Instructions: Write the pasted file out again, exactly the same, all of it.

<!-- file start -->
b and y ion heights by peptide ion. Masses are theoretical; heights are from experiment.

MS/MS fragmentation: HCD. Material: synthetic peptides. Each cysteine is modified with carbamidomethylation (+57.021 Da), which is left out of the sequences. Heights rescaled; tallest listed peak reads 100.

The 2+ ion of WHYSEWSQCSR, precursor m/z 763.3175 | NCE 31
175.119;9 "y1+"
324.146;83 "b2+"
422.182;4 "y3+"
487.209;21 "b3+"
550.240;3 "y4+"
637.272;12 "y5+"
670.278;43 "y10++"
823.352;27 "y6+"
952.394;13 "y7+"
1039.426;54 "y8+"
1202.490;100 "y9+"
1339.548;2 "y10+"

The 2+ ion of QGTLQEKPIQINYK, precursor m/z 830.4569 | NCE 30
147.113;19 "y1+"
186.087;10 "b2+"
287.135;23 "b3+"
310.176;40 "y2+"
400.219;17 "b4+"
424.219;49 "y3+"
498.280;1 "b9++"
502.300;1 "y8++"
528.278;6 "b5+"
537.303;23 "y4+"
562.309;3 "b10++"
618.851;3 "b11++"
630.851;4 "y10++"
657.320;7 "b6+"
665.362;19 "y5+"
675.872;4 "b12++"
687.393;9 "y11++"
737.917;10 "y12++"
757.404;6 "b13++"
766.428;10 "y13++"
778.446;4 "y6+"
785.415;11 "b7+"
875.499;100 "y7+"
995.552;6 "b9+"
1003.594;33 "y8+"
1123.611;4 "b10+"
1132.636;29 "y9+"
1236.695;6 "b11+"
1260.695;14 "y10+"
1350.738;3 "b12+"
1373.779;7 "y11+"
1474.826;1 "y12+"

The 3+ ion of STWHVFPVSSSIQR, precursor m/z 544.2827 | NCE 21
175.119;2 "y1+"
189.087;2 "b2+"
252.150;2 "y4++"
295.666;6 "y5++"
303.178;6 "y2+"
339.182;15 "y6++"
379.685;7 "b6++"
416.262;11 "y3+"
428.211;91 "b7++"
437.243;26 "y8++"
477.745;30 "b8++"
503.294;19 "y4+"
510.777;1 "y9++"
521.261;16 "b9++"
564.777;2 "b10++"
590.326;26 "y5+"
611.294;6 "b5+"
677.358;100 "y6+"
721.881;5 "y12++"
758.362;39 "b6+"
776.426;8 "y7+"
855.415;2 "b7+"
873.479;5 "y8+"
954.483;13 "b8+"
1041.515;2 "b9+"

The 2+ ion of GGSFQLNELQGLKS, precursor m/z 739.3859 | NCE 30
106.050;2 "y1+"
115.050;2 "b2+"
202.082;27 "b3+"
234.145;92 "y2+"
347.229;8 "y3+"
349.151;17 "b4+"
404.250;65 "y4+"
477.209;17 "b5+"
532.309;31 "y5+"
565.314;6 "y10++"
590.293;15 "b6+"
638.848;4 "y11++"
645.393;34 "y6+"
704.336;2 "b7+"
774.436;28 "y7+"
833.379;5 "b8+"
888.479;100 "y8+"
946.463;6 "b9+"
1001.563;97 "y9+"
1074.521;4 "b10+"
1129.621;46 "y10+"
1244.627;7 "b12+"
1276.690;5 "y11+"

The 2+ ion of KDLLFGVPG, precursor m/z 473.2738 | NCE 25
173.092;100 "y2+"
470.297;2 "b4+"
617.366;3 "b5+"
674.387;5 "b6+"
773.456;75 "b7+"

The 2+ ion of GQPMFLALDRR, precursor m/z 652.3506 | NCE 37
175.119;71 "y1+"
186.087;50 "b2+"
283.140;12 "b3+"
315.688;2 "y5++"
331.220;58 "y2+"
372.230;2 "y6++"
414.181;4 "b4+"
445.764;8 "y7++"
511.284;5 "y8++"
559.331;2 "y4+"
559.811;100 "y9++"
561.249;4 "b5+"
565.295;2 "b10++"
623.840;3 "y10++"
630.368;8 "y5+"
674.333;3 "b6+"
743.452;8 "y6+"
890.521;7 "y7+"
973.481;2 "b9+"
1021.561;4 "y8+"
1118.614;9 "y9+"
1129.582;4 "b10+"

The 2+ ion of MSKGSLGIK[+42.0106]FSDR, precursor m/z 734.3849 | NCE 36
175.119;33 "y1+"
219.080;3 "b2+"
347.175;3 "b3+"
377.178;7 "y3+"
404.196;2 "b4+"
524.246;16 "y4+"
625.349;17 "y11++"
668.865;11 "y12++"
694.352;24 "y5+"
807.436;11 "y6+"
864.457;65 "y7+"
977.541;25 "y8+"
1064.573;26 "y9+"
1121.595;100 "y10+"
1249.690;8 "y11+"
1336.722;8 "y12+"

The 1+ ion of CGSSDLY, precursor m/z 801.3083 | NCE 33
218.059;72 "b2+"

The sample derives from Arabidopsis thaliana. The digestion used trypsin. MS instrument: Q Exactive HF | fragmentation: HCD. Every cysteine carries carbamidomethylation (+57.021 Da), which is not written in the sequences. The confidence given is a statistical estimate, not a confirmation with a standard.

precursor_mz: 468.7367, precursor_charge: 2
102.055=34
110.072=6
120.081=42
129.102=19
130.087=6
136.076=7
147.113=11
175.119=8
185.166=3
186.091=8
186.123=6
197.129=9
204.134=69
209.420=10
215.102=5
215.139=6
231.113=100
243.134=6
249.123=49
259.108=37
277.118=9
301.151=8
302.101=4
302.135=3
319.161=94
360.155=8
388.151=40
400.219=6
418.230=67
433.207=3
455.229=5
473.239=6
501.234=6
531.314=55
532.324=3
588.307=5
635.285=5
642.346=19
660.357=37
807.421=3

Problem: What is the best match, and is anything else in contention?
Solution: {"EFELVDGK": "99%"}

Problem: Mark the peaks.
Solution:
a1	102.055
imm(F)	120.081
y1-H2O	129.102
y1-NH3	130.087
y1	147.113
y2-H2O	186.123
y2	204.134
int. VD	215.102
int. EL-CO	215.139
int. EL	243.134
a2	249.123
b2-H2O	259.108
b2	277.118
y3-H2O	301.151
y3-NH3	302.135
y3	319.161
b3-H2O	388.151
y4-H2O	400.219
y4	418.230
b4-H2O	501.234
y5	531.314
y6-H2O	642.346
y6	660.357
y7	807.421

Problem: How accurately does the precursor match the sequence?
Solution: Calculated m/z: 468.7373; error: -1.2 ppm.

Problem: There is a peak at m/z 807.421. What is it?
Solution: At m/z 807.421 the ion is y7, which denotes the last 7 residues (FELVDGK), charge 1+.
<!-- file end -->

b and y ion heights by peptide ion. Masses are theoretical; heights are from experiment.

MS/MS fragmentation: HCD. Material: synthetic peptides. Each cysteine is modified with carbamidomethylation (+57.021 Da), which is left out of the sequences. Heights rescaled; tallest listed peak reads 100.

The 2+ ion of WHYSEWSQCSR, precursor m/z 763.3175 | NCE 31
175.119;9 "y1+"
324.146;83 "b2+"
422.182;4 "y3+"
487.209;21 "b3+"
550.240;3 "y4+"
637.272;12 "y5+"
670.278;43 "y10++"
823.352;27 "y6+"
952.394;13 "y7+"
1039.426;54 "y8+"
1202.490;100 "y9+"
1339.548;2 "y10+"

The 2+ ion of QGTLQEKPIQINYK, precursor m/z 830.4569 | NCE 30
147.113;19 "y1+"
186.087;10 "b2+"
287.135;23 "b3+"
310.176;40 "y2+"
400.219;17 "b4+"
424.219;49 "y3+"
498.280;1 "b9++"
502.300;1 "y8++"
528.278;6 "b5+"
537.303;23 "y4+"
562.309;3 "b10++"
618.851;3 "b11++"
630.851;4 "y10++"
657.320;7 "b6+"
665.362;19 "y5+"
675.872;4 "b12++"
687.393;9 "y11++"
737.917;10 "y12++"
757.404;6 "b13++"
766.428;10 "y13++"
778.446;4 "y6+"
785.415;11 "b7+"
875.499;100 "y7+"
995.552;6 "b9+"
1003.594;33 "y8+"
1123.611;4 "b10+"
1132.636;29 "y9+"
1236.695;6 "b11+"
1260.695;14 "y10+"
1350.738;3 "b12+"
1373.779;7 "y11+"
1474.826;1 "y12+"

The 3+ ion of STWHVFPVSSSIQR, precursor m/z 544.2827 | NCE 21
175.119;2 "y1+"
189.087;2 "b2+"
252.150;2 "y4++"
295.666;6 "y5++"
303.178;6 "y2+"
339.182;15 "y6++"
379.685;7 "b6++"
416.262;11 "y3+"
428.211;91 "b7++"
437.243;26 "y8++"
477.745;30 "b8++"
503.294;19 "y4+"
510.777;1 "y9++"
521.261;16 "b9++"
564.777;2 "b10++"
590.326;26 "y5+"
611.294;6 "b5+"
677.358;100 "y6+"
721.881;5 "y12++"
758.362;39 "b6+"
776.426;8 "y7+"
855.415;2 "b7+"
873.479;5 "y8+"
954.483;13 "b8+"
1041.515;2 "b9+"

The 2+ ion of GGSFQLNELQGLKS, precursor m/z 739.3859 | NCE 30
106.050;2 "y1+"
115.050;2 "b2+"
202.082;27 "b3+"
234.145;92 "y2+"
347.229;8 "y3+"
349.151;17 "b4+"
404.250;65 "y4+"
477.209;17 "b5+"
532.309;31 "y5+"
565.314;6 "y10++"
590.293;15 "b6+"
638.848;4 "y11++"
645.393;34 "y6+"
704.336;2 "b7+"
774.436;28 "y7+"
833.379;5 "b8+"
888.479;100 "y8+"
946.463;6 "b9+"
1001.563;97 "y9+"
1074.521;4 "b10+"
1129.621;46 "y10+"
1244.627;7 "b12+"
1276.690;5 "y11+"

The 2+ ion of KDLLFGVPG, precursor m/z 473.2738 | NCE 25
173.092;100 "y2+"
470.297;2 "b4+"
617.366;3 "b5+"
674.387;5 "b6+"
773.456;75 "b7+"

The 2+ ion of GQPMFLALDRR, precursor m/z 652.3506 | NCE 37
175.119;71 "y1+"
186.087;50 "b2+"
283.140;12 "b3+"
315.688;2 "y5++"
331.220;58 "y2+"
372.230;2 "y6++"
414.181;4 "b4+"
445.764;8 "y7++"
511.284;5 "y8++"
559.331;2 "y4+"
559.811;100 "y9++"
561.249;4 "b5+"
565.295;2 "b10++"
623.840;3 "y10++"
630.368;8 "y5+"
674.333;3 "b6+"
743.452;8 "y6+"
890.521;7 "y7+"
973.481;2 "b9+"
1021.561;4 "y8+"
1118.614;9 "y9+"
1129.582;4 "b10+"

The 2+ ion of MSKGSLGIK[+42.0106]FSDR, precursor m/z 734.3849 | NCE 36
175.119;33 "y1+"
219.080;3 "b2+"
347.175;3 "b3+"
377.178;7 "y3+"
404.196;2 "b4+"
524.246;16 "y4+"
625.349;17 "y11++"
668.865;11 "y12++"
694.352;24 "y5+"
807.436;11 "y6+"
864.457;65 "y7+"
977.541;25 "y8+"
1064.573;26 "y9+"
1121.595;100 "y10+"
1249.690;8 "y11+"
1336.722;8 "y12+"

The 1+ ion of CGSSDLY, precursor m/z 801.3083 | NCE 33
218.059;72 "b2+"

The sample derives from Arabidopsis thaliana. The digestion used trypsin. MS instrument: Q Exactive HF | fragmentation: HCD. Every cysteine carries carbamidomethylation (+57.021 Da), which is not written in the sequences. The confidence given is a statistical estimate, not a confirmation with a standard.

precursor_mz: 468.7367, precursor_charge: 2
102.055=34
110.072=6
120.081=42
129.102=19
130.087=6
136.076=7
147.113=11
175.119=8
185.166=3
186.091=8
186.123=6
197.129=9
204.134=69
209.420=10
215.102=5
215.139=6
231.113=100
243.134=6
249.123=49
259.108=37
277.118=9
301.151=8
302.101=4
302.135=3
319.161=94
360.155=8
388.151=40
400.219=6
418.230=67
433.207=3
455.229=5
473.239=6
501.234=6
531.314=55
532.324=3
588.307=5
635.285=5
642.346=19
660.357=37
807.421=3

Problem: What is the best match, and is anything else in contention?
Solution: {"EFELVDGK": "99%"}

Problem: Mark the peaks.
Solution:
a1	102.055
imm(F)	120.081
y1-H2O	129.102
y1-NH3	130.087
y1	147.113
y2-H2O	186.123
y2	204.134
int. VD	215.102
int. EL-CO	215.139
int. EL	243.134
a2	249.123
b2-H2O	259.108
b2	277.118
y3-H2O	301.151
y3-NH3	302.135
y3	319.161
b3-H2O	388.151
y4-H2O	400.219
y4	418.230
b4-H2O	501.234
y5	531.314
y6-H2O	642.346
y6	660.357
y7	807.421

Problem: How accurately does the precursor match the sequence?
Solution: Calculated m/z: 468.7373; error: -1.2 ppm.

Problem: There is a peak at m/z 807.421. What is it?
Solution: At m/z 807.421 the ion is y7, which denotes the last 7 residues (FELVDGK), charge 1+.